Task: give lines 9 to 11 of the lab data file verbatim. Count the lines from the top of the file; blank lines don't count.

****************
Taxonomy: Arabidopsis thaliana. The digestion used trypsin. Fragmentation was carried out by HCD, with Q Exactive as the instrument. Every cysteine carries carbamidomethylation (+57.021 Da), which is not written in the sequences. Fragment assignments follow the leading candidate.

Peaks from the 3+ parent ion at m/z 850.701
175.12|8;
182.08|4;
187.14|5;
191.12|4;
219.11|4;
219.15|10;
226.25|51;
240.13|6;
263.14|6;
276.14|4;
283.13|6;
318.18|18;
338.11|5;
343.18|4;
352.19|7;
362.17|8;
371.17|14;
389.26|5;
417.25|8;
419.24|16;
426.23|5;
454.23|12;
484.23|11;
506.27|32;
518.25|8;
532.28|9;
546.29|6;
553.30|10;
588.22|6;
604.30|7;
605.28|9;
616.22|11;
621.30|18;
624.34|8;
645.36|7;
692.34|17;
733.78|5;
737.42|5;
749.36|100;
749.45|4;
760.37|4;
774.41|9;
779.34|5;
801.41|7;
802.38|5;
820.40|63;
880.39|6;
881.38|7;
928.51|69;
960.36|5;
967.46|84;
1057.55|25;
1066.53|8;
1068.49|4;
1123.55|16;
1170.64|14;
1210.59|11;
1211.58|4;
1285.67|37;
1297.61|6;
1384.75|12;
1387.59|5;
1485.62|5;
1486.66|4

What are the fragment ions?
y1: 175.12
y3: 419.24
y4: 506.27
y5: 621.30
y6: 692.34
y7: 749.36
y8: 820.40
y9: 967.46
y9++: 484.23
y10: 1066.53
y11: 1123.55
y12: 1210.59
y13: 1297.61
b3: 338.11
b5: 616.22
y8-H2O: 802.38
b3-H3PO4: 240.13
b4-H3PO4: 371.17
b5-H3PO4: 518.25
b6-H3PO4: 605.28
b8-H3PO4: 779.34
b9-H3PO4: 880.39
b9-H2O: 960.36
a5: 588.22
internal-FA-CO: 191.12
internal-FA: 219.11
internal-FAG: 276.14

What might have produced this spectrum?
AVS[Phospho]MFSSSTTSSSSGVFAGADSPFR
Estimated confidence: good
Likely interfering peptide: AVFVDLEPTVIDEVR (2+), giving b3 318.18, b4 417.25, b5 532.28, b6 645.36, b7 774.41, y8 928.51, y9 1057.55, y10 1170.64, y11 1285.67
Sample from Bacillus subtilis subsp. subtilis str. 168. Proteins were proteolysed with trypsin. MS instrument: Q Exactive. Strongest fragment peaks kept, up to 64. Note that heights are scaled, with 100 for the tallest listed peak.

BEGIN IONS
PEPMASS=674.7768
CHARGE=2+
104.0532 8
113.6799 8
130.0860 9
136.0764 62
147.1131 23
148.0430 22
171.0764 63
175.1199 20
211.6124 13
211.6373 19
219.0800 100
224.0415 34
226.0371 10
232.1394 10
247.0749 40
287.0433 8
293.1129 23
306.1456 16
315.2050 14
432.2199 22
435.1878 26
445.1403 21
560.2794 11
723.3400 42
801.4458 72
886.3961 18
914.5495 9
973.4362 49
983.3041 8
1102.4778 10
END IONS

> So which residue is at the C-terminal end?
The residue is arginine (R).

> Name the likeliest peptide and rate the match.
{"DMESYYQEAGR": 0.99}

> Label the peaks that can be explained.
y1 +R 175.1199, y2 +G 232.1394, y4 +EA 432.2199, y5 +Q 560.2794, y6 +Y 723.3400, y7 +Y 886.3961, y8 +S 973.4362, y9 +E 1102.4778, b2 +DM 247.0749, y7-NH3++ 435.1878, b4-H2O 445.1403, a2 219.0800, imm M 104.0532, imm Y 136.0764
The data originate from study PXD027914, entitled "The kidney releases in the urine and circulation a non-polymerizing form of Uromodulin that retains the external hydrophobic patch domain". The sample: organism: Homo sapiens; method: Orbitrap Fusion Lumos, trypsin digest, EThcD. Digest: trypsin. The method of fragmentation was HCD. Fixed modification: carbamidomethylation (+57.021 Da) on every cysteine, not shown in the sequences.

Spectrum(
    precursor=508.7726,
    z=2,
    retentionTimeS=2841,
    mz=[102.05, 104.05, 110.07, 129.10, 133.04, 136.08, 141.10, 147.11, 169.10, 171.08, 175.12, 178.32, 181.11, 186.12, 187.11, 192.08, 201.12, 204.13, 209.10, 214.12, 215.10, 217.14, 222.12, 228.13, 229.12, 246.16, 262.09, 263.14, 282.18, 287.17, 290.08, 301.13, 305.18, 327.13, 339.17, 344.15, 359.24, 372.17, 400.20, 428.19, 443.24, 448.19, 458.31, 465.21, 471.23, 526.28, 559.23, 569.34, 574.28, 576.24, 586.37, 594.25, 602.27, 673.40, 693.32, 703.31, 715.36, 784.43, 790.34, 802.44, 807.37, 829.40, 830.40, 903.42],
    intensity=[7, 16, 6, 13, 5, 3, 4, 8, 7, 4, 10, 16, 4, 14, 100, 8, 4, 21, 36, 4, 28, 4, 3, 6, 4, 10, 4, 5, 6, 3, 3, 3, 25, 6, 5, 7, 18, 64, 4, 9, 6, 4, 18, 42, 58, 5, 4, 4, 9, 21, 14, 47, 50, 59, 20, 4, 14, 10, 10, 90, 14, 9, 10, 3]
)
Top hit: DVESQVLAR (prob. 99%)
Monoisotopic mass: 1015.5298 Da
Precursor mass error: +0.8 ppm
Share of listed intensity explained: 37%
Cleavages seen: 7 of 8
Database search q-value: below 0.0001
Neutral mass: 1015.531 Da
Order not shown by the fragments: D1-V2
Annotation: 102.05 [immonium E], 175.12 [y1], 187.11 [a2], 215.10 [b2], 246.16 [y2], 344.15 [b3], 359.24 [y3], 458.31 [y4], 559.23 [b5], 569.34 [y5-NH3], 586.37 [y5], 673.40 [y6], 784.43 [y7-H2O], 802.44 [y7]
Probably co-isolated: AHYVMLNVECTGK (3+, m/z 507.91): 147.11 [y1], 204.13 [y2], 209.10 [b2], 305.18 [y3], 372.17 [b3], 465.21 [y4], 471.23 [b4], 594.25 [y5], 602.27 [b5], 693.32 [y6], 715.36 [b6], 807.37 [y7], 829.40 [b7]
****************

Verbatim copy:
226.25|51;
240.13|6;
263.14|6;